Peruse a few online help forums about lighting and you'll quickly conclude that it's tough to dim fluorescent bulb loads. The dimming of fluorescent lamps can indeed be difficult because of their electrical behavior and specifications. Fortunately it has become easier to design dimmable electronic ballasts for fluorescent lamps thanks to the advent of software that provides design assistance for such tasks.
To see how such software can be helpful, the place to start is with a review of fluorescent dimming techniques. An electronic ballast that supports dimming typically includes an EMI filter for blocking ballast-generated noise; a rectifier and smoothing capacitor for converting the ac line input into a dc bus voltage; a half-bridge (and control IC) for producing a high-frequency square-wave voltage; a resonant tank circuit for preheating, igniting and dimming the fluorescent lamp; a current-sensing circuit to measure the lamp current; a feedback circuit to regulate the lamp current to a desired level; and a user-defined dimming input (typically galvanically isolated) to set the dimming level. The dimmer typically uses a closed-loop system to regulate the lamp current because fluorescent lamps have non-linear electrical qualities.
One program available to help speed up the design of dimming ballasts is the BDA (Ballast Design Assistant) from International Rectifier. This free program runs on an ordinary PC. BDA severs as an example of what such software can do. The program first lets the designer select the target IC, select the input circuit configuration, select the lamp type, and then select the lamp circuit configuration. The example depicted in accompanying screen shots uses the IRS2530D dimming IC, a 185 to 265-Vac full-bridge rectifier input configuration, a TC-DEL 26-W lamp, and a single lamp voltage-mode heating configuration.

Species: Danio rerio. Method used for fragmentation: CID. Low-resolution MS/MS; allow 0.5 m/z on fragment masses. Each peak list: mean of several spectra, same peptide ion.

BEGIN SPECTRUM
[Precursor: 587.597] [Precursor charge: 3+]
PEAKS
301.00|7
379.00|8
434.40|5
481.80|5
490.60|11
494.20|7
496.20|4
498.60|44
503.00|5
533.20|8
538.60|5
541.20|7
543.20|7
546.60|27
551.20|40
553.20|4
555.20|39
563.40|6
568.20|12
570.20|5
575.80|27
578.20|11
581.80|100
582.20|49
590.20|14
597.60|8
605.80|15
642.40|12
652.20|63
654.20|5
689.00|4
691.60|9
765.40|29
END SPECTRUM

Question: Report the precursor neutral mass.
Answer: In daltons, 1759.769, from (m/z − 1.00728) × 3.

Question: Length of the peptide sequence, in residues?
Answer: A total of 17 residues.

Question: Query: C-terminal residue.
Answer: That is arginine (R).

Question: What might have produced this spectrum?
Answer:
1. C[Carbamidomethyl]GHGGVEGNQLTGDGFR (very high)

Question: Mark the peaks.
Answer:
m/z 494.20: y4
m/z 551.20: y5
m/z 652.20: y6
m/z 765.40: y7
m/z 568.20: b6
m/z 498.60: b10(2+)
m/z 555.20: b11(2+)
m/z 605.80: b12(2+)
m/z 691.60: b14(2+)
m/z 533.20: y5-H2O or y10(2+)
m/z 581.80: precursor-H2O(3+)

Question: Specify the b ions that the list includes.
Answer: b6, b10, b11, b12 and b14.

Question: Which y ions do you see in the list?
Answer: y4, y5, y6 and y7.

If the designer is satisfied with this circuit, the program can generate a bill of materials and inductor specifications. But an advanced option can let the designer see more details of the design if need be. The advanced screen lets the designer see, edit and fine-tune the ballast and lamp input specifications, calculate the resonant tank components, and graphically see the circuit operating points. The resulting analysis gives a better understanding and feeling of how the circuit will work and, in particular, how the resonant tank will behave during the different modes of the lamp.
A “calculate” option uses ballast and lamp input data to determine the resonant tank component values (L and C) together with the various' operating frequencies that correspond to each lamp mode. The software also generates a Bode plot to show the operating points graphically. In the accompanying example, the L and C values are calculated as 2.8 mH and 6.8 nF respectively. The circuit starts up at 76.7 kHz and then sweeps down toward the resonant frequency (36.5 kHz) of the under-damped resonant curve. As the frequency sweeps down, the voltage across the lamp rises as the gain of the under-damped resonant curve increases.